If They Do Not Hear Moses

At the end of Luke 16, Jesus tells a parable about a poor man named Lazarus, and an unnamed rich man. Both men die and go to different destinations. The poor man goes to “Abraham’s bosom”, commonly thought to be heaven. The rich man ends up in Hades – hell. He is in agony in the flames and cries out to Abraham for relief. There is much speculation about this parable. “Can those in hell really communicate with those in heaven? Can they, in fact, see across the divide? Interesting as they may be, those details aren’t the main point of the parable. Near the end, the rich man’s appeal to Abraham is this:

And he said, ‘Then I beg you, father, to send him to my father’s house— for I have five brothers—so that he may warn them, lest they also come into this place of torment.’ But Abraham said, ‘They have Moses and the Prophets; let them hear them.’ And he said, ‘No, father Abraham, but if someone goes to them from the dead, they will repent.’ He said to him, ‘If they do not hear Moses and the Prophets, neither will they be convinced if someone should rise from the dead.’”

The parable isn’t about how one gets to heaven or hell but articulates a doctrine of Scripture. The rich man’s appeal is for a miracle. Send someone from the dead to warn them about this place, to tell them the truth, and then they will believe. But Abraham counters, they have Moses and the Prophets, let them hear them. Moses and the Prophets encompass all the Hebrew Scriptures, the whole of what we know as the Old Testament revelation. These are the Scriptures that Jesus turns to in his post-resurrection ministry as a witness to himself. And, on the Emmaus Road, “beginning with Moses and all the Prophets, he interpreted to them in all the Scriptures the things concerning himself.” (Lk. 24:27).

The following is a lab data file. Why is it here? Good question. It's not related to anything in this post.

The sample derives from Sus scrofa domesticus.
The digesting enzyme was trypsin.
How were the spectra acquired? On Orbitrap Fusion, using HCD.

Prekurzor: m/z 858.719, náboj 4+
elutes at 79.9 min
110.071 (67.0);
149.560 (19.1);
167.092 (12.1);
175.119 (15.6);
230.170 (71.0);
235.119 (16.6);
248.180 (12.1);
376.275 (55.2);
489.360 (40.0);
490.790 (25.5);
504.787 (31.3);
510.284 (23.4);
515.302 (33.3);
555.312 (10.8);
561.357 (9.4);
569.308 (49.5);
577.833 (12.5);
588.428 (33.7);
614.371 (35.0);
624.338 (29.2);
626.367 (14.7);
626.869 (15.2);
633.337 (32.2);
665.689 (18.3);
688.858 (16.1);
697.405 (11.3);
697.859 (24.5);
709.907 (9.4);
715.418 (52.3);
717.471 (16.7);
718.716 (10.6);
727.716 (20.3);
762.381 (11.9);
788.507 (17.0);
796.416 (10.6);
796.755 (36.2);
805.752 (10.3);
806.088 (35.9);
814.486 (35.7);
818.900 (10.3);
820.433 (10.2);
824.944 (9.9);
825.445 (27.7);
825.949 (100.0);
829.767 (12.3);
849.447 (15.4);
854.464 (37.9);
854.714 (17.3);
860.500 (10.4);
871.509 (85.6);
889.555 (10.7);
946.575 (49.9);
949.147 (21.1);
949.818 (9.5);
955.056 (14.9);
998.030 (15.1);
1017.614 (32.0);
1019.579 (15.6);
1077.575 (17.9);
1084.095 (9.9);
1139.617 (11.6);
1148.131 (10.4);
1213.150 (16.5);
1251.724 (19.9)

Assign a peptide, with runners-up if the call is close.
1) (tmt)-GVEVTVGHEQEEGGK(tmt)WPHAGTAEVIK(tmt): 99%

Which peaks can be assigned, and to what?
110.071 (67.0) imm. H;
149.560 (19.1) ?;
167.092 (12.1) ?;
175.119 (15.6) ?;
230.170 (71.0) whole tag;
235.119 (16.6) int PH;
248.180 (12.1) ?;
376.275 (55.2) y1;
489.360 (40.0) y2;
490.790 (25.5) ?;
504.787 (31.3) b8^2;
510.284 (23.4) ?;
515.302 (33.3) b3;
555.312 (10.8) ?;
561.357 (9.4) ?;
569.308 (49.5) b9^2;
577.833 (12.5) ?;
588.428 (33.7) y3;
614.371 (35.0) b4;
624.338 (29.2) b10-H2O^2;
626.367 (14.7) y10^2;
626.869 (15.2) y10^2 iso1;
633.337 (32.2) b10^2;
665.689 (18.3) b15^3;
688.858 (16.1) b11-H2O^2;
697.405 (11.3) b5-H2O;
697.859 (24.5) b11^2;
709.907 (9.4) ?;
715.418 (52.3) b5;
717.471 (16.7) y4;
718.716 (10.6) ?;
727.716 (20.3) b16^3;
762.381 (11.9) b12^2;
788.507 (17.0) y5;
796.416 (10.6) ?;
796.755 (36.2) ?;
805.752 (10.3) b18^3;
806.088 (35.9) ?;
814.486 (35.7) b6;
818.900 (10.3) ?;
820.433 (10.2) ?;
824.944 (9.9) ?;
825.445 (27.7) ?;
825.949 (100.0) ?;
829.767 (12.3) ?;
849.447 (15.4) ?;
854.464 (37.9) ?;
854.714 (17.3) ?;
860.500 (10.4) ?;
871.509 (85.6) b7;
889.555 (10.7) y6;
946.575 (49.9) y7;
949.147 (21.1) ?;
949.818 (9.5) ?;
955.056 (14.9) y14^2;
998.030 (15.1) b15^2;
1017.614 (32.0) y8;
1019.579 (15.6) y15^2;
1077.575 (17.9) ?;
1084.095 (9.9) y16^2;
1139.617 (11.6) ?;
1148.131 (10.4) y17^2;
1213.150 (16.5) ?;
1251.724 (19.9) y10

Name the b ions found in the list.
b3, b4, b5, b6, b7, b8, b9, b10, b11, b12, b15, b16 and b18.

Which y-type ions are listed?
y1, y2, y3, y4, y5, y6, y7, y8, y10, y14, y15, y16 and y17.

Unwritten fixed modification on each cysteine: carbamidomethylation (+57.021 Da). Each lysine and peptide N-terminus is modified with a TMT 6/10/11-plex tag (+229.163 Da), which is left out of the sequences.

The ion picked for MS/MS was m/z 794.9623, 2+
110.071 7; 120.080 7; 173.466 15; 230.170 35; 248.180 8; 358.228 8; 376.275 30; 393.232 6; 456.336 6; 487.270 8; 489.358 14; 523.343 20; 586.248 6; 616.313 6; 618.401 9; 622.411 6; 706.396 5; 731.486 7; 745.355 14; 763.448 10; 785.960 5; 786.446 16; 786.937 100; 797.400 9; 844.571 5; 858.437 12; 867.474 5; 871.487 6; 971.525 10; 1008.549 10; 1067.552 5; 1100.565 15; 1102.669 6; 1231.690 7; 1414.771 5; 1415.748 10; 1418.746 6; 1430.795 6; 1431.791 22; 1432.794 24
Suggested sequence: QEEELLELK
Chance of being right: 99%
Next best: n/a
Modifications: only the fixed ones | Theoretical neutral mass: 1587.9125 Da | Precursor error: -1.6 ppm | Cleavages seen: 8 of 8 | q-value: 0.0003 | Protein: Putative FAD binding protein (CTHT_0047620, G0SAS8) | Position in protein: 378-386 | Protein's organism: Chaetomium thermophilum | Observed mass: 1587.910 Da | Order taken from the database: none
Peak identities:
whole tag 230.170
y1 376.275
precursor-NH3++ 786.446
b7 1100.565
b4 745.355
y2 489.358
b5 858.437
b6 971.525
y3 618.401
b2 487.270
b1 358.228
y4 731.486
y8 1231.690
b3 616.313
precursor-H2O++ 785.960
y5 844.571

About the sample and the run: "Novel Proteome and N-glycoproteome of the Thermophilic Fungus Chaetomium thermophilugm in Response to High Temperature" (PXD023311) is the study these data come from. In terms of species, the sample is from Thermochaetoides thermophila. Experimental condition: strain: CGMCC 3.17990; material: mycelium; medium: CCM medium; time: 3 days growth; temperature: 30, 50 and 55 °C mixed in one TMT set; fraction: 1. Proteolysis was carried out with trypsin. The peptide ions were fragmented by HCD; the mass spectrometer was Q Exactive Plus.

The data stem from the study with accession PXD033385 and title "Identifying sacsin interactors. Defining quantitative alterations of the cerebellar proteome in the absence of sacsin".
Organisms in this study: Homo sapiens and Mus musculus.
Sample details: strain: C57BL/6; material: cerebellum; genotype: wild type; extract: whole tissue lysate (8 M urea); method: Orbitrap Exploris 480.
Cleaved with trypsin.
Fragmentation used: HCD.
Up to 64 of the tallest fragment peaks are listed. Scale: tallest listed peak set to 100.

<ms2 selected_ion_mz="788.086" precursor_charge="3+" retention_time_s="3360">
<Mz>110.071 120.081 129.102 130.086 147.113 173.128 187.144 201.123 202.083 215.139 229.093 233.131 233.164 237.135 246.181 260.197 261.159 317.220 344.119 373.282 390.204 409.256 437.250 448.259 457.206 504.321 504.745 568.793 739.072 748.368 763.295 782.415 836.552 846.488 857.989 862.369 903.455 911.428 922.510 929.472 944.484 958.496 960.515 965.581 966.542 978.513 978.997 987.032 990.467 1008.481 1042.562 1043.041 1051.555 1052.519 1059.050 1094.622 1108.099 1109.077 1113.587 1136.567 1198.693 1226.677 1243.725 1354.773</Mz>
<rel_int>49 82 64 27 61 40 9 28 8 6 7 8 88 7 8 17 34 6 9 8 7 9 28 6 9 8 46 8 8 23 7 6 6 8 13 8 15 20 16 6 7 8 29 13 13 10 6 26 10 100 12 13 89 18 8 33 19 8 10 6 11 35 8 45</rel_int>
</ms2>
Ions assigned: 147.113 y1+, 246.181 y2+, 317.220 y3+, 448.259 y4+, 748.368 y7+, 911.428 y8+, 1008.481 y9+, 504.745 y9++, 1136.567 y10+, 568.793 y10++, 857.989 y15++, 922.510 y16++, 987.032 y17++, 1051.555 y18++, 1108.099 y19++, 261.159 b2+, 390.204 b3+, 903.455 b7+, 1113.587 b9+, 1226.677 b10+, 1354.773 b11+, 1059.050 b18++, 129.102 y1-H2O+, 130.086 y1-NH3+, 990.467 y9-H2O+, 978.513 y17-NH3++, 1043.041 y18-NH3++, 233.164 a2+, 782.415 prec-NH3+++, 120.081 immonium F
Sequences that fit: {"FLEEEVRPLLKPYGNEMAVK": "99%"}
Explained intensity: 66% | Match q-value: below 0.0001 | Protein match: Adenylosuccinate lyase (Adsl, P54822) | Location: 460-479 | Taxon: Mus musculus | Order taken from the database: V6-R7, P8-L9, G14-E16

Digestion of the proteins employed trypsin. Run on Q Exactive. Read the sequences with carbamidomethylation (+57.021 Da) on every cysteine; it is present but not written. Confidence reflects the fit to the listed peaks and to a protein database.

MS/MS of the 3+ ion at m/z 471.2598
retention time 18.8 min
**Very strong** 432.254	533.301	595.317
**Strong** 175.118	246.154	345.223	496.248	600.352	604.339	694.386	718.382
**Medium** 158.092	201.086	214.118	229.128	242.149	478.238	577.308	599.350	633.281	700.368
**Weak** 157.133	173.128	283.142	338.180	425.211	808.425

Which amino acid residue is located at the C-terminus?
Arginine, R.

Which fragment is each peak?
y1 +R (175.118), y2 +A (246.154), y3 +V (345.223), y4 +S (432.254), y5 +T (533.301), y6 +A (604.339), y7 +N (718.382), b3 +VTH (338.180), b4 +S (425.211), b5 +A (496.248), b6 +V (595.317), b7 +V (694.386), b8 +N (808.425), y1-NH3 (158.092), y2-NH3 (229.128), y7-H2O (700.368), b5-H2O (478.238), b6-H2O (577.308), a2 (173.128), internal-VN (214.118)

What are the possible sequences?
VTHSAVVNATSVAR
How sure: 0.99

The Scriptures of the Old Testament contain the testimony of Jesus as Messiah. He is the suffering servant of Isaiah 53, the one bringing good news to the downtrodden in Isaiah 53, and the coming King Psalm 24, and the book of Daniel. The Scriptures bear witness to the truth of Jesus as Son of God and the one by whom God will judge the world.

The rich man isn’t satisfied with this answer, and says “no, but if someone goes to them from the dead, they will repent.” This is an attitude that hasn’t lost currency. To the extent we downgrade the Scriptures we share this attitude. We are telling God that his word is insufficient if we demand to see signs or to have a “surer witness.”  At the end of John’s gospel, he tells his readers “Now Jesus did many other signs in the presence of the disciples, which are not written in this book; but these are written so that you may believe that Jesus is the Christ, the Son of God, and that by believing you may have life in his name.” What Jesus did while on the earth validated his identity to those first eyewitnesses. But now that he has been raised from the dead, God himself has validated his son, and he points us to the Bible as the surest witness possible. The purpose of recording these things is to enable belief, and belief in Him brings life.

At a time when so much of the church is departing from a doctrine of Scripture that affirms it as God’s Word, it is imperative for Christians to have a solid foundation in the Bible.  We help no one by offering a gospel that isn’t built on God’s revelation. We appeal to no one with an authority that isn’t that of God himself. We have no message for a sin-cursed world if it not based on God’s book. It not only behooves Christians to have a robust view of Scripture, if we do not hold to the Scriptures as God’s Word, we are prey to every doctrinal wind and wave that blows.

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